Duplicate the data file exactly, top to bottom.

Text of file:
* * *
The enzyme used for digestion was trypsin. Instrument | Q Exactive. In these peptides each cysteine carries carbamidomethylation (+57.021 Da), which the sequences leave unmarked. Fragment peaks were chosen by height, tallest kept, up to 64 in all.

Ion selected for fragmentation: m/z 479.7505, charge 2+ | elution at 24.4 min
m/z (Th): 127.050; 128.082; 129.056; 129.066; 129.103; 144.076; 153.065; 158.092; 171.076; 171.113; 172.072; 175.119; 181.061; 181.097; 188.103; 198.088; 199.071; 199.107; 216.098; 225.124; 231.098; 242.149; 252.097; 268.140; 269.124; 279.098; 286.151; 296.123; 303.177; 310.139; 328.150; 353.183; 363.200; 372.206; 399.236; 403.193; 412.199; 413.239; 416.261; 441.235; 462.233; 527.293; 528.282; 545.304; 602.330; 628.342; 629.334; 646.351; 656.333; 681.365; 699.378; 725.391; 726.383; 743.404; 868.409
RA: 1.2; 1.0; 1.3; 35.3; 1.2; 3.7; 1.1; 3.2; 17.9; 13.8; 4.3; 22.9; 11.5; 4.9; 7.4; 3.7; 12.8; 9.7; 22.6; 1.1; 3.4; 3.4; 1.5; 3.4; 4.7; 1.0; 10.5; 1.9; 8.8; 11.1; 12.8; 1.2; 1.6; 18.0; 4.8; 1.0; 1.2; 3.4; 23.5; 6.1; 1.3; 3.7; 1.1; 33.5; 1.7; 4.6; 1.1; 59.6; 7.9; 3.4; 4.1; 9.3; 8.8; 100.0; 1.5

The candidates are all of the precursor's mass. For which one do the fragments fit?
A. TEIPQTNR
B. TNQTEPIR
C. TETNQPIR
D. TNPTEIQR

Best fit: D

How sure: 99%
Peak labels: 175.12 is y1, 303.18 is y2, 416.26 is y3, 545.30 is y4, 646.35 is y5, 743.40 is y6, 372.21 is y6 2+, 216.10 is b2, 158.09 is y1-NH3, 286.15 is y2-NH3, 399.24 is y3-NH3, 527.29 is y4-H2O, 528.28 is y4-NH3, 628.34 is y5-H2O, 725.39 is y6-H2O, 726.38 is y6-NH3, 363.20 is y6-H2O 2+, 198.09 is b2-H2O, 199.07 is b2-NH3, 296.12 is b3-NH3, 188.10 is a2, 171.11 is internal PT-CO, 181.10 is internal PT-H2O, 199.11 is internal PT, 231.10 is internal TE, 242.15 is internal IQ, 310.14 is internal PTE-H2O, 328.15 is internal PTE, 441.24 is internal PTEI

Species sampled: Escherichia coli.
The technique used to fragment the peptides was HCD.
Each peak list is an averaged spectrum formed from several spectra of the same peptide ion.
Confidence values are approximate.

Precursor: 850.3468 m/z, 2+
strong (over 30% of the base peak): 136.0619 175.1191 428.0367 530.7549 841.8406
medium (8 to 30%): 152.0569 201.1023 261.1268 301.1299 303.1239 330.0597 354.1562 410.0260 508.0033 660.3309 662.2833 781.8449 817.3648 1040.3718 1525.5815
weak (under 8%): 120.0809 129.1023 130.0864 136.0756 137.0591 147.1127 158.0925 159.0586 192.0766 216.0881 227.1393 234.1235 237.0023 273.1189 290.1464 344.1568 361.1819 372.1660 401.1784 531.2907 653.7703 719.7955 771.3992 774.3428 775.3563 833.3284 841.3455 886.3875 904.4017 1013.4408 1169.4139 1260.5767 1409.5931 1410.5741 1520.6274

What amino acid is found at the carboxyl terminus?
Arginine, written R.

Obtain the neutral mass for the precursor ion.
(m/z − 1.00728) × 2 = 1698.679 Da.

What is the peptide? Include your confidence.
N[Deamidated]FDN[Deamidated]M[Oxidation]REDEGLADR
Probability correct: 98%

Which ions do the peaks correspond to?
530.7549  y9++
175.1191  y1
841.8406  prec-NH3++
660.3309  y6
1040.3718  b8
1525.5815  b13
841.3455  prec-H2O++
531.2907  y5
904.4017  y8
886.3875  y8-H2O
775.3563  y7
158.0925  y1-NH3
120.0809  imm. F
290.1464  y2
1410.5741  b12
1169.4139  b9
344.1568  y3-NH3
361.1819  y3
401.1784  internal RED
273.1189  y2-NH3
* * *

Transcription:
The enzyme used for digestion was trypsin. Instrument | Q Exactive. In these peptides each cysteine carries carbamidomethylation (+57.021 Da), which the sequences leave unmarked. Fragment peaks were chosen by height, tallest kept, up to 64 in all.

Ion selected for fragmentation: m/z 479.7505, charge 2+ | elution at 24.4 min
m/z (Th): 127.050; 128.082; 129.056; 129.066; 129.103; 144.076; 153.065; 158.092; 171.076; 171.113; 172.072; 175.119; 181.061; 181.097; 188.103; 198.088; 199.071; 199.107; 216.098; 225.124; 231.098; 242.149; 252.097; 268.140; 269.124; 279.098; 286.151; 296.123; 303.177; 310.139; 328.150; 353.183; 363.200; 372.206; 399.236; 403.193; 412.199; 413.239; 416.261; 441.235; 462.233; 527.293; 528.282; 545.304; 602.330; 628.342; 629.334; 646.351; 656.333; 681.365; 699.378; 725.391; 726.383; 743.404; 868.409
RA: 1.2; 1.0; 1.3; 35.3; 1.2; 3.7; 1.1; 3.2; 17.9; 13.8; 4.3; 22.9; 11.5; 4.9; 7.4; 3.7; 12.8; 9.7; 22.6; 1.1; 3.4; 3.4; 1.5; 3.4; 4.7; 1.0; 10.5; 1.9; 8.8; 11.1; 12.8; 1.2; 1.6; 18.0; 4.8; 1.0; 1.2; 3.4; 23.5; 6.1; 1.3; 3.7; 1.1; 33.5; 1.7; 4.6; 1.1; 59.6; 7.9; 3.4; 4.1; 9.3; 8.8; 100.0; 1.5

The candidates are all of the precursor's mass. For which one do the fragments fit?
A. TEIPQTNR
B. TNQTEPIR
C. TETNQPIR
D. TNPTEIQR

Best fit: D

How sure: 99%
Peak labels: 175.12 is y1, 303.18 is y2, 416.26 is y3, 545.30 is y4, 646.35 is y5, 743.40 is y6, 372.21 is y6 2+, 216.10 is b2, 158.09 is y1-NH3, 286.15 is y2-NH3, 399.24 is y3-NH3, 527.29 is y4-H2O, 528.28 is y4-NH3, 628.34 is y5-H2O, 725.39 is y6-H2O, 726.38 is y6-NH3, 363.20 is y6-H2O 2+, 198.09 is b2-H2O, 199.07 is b2-NH3, 296.12 is b3-NH3, 188.10 is a2, 171.11 is internal PT-CO, 181.10 is internal PT-H2O, 199.11 is internal PT, 231.10 is internal TE, 242.15 is internal IQ, 310.14 is internal PTE-H2O, 328.15 is internal PTE, 441.24 is internal PTEI

Species sampled: Escherichia coli.
The technique used to fragment the peptides was HCD.
Each peak list is an averaged spectrum formed from several spectra of the same peptide ion.
Confidence values are approximate.

Precursor: 850.3468 m/z, 2+
strong (over 30% of the base peak): 136.0619 175.1191 428.0367 530.7549 841.8406
medium (8 to 30%): 152.0569 201.1023 261.1268 301.1299 303.1239 330.0597 354.1562 410.0260 508.0033 660.3309 662.2833 781.8449 817.3648 1040.3718 1525.5815
weak (under 8%): 120.0809 129.1023 130.0864 136.0756 137.0591 147.1127 158.0925 159.0586 192.0766 216.0881 227.1393 234.1235 237.0023 273.1189 290.1464 344.1568 361.1819 372.1660 401.1784 531.2907 653.7703 719.7955 771.3992 774.3428 775.3563 833.3284 841.3455 886.3875 904.4017 1013.4408 1169.4139 1260.5767 1409.5931 1410.5741 1520.6274

What amino acid is found at the carboxyl terminus?
Arginine, written R.

Obtain the neutral mass for the precursor ion.
(m/z − 1.00728) × 2 = 1698.679 Da.

What is the peptide? Include your confidence.
N[Deamidated]FDN[Deamidated]M[Oxidation]REDEGLADR
Probability correct: 98%

Which ions do the peaks correspond to?
530.7549  y9++
175.1191  y1
841.8406  prec-NH3++
660.3309  y6
1040.3718  b8
1525.5815  b13
841.3455  prec-H2O++
531.2907  y5
904.4017  y8
886.3875  y8-H2O
775.3563  y7
158.0925  y1-NH3
120.0809  imm. F
290.1464  y2
1410.5741  b12
1169.4139  b9
344.1568  y3-NH3
361.1819  y3
401.1784  internal RED
273.1189  y2-NH3